Recently we had the sheep shorn for the year. A lovely man from a local town came out and did the job for us; after the year we tried shearing them with kitchen scissors, we decided the money is well spent. He bought his own equipment and was quick and efficient, we will be using him again I think.
Eli came out of the experience looking sorry and thin. We have been trying to fatten him up a bit, but it appears his age and breeding mean that he needs a huge amount of feed to get any weight on him at all. The current cost of feed and the fact that we have to pay so much for it means that our ability to fatten him up is limited, but we will keep trying.
Eli’s fleece is lovely and long. He has quite a bit of crimp in the locks, but the wool isn’t particularly fine. There is also a lot of vegetation in the fleece (chaff and stray mostly), but I will have a go at spinning it, because I’m excited about using our own wool.
Even though processing some of Eli’s fleece cost me an extra bucket of water, I’m glad I tried it. It is a deeply satisfying experience to process your own fleece; especially when it is donated by a family member. I think I will try to spin enough to make a beanie for the people who raised Eli, they might like it as a keepsake.
Now I am wondering how Frieda’s fleece will process. This drought had better end soon; I need to wash a lot of fleece.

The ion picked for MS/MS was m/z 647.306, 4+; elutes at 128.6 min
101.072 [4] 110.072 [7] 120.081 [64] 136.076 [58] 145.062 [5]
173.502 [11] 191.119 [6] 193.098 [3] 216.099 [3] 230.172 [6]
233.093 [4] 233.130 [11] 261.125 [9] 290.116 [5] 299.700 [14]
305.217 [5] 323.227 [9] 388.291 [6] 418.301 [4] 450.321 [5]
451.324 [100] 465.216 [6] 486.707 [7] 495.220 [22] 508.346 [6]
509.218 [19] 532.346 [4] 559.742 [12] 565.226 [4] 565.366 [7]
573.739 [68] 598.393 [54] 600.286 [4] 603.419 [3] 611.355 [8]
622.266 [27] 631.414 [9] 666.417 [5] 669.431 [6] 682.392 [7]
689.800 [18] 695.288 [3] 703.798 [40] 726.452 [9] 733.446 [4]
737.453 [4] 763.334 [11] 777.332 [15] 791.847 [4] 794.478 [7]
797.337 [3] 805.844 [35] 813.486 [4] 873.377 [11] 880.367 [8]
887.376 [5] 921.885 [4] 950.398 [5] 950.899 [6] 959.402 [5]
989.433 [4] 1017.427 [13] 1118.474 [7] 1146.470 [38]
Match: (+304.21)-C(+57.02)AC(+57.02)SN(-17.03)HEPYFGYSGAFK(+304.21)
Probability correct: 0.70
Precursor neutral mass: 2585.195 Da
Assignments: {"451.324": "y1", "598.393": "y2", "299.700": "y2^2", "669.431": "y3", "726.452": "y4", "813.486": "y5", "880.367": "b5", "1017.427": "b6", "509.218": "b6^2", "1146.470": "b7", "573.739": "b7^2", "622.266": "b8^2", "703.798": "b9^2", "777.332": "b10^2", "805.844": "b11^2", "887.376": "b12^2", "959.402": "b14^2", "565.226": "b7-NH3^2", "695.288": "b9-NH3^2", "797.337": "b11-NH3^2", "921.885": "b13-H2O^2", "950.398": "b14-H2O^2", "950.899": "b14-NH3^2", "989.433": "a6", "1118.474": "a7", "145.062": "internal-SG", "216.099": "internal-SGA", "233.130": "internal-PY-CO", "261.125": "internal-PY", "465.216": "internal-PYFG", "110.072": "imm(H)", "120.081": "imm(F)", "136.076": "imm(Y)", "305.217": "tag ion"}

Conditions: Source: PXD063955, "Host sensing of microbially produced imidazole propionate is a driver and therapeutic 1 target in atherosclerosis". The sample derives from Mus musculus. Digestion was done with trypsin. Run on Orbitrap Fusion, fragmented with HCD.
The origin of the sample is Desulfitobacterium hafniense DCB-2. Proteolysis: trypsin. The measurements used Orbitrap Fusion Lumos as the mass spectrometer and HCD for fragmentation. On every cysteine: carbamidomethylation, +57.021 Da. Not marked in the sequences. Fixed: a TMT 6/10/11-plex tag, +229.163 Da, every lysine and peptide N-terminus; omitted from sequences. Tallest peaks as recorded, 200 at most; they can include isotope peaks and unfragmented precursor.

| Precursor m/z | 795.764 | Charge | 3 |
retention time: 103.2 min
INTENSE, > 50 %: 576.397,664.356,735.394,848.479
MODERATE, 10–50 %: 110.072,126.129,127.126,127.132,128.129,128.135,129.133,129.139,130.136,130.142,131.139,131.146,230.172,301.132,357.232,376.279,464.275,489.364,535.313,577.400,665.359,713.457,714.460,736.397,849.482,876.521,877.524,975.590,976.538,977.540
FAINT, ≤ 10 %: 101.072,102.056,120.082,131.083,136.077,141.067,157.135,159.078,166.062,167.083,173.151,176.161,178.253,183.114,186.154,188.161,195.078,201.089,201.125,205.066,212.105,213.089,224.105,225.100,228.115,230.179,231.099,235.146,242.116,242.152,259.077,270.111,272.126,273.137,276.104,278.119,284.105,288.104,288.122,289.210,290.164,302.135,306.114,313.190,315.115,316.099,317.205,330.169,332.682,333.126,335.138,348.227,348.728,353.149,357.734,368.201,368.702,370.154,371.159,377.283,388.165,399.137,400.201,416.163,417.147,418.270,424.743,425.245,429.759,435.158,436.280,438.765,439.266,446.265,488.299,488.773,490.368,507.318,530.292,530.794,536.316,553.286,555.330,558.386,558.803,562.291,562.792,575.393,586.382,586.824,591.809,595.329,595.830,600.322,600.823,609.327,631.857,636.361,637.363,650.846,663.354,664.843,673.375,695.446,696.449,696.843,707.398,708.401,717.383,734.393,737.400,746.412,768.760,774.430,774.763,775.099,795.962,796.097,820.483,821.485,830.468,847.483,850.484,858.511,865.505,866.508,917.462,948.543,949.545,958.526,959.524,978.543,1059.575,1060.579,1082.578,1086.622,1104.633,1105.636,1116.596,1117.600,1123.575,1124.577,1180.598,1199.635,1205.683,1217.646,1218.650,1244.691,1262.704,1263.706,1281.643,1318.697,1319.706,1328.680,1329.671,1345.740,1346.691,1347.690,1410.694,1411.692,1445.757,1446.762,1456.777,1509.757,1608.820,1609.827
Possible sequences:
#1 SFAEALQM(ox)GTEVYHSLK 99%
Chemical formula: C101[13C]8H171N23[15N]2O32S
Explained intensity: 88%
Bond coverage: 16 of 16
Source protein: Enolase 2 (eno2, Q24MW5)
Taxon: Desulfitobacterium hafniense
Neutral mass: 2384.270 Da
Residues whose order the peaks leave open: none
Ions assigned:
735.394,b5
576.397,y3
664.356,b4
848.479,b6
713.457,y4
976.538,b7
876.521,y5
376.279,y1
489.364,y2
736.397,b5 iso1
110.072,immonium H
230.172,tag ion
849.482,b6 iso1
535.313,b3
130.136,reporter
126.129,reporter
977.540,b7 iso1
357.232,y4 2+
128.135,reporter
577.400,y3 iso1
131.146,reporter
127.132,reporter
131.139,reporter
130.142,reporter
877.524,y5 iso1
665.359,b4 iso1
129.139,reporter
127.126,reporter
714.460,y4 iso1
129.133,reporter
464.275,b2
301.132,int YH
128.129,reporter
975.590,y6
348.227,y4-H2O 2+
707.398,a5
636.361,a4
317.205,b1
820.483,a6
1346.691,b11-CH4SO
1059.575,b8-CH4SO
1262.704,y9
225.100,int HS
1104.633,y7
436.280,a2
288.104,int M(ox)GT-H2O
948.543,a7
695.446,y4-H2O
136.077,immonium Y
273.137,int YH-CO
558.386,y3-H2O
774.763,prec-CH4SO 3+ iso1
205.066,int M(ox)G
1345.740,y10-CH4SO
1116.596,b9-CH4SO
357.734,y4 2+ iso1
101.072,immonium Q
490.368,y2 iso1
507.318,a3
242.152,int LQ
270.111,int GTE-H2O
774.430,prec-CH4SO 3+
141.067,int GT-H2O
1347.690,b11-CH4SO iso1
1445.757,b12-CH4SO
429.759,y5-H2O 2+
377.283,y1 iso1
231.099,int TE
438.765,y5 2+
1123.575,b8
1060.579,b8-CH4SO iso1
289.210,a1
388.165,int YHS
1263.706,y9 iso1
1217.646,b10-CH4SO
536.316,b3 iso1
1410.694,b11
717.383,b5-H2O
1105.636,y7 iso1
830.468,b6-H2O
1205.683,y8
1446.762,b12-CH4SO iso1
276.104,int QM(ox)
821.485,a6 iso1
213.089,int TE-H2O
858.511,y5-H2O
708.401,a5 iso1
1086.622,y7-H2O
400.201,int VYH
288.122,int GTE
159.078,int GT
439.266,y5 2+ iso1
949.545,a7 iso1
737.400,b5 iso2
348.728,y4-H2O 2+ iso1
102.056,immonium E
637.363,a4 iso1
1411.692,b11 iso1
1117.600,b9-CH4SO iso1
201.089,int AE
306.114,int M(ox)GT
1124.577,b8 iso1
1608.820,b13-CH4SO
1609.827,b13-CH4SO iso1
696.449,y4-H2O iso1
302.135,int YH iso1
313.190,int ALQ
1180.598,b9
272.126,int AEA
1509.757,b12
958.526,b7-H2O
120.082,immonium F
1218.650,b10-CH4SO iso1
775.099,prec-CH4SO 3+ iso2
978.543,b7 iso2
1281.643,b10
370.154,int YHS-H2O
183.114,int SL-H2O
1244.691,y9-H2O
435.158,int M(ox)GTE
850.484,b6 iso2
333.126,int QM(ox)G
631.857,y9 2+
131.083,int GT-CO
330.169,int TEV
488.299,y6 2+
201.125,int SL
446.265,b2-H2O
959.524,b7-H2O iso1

I have been using soap nuts to wash our clothes for a while now. I am really happy with the results; it cleans the clothes, takes out the sweat smells without adding any other scent and removes most of the stains. I also don’t have to rinse, therefore saving 50% of the washing time and water. I wanted to transfer those benefits to washing/scouring fleece for spinning, so I went googling of course (when did ‘googling’ become a verb?). There was only one reference to using soap nuts to wash fleece (that I could find anyway); Sheep Cabana blog. The post says to use them in place of the usual squirt of detergent. Another adventure begins.
I have MANY bags of fleece to spin. I always seem to collect more than I can comfortably spin in a year, even though I promise myself I won’t get any more until I spin what I have. Recently I looked at Eli (Freida’s companion, and best friend now) and saw that he has a good long fleece, all ready for a spring shearing. He is a Merino/Dorset cross, which means his fleece is fairly strong with a good crimp, but it should be soft enough for socks and gloves.
Spring is only three months away, and with the spring comes usable fleeces from my sheep. I am setting myself a challenge; to clear some of the fleece piled in my craft room to make room for them. Usually, I wash, card and spin small, manageable lots. This time I’m trying my hand at bulk processing; I will wash a lot of fleece, then card or comb a lot of fleece, and finally spin, ply and wash a lot of yarn.
First, the washing;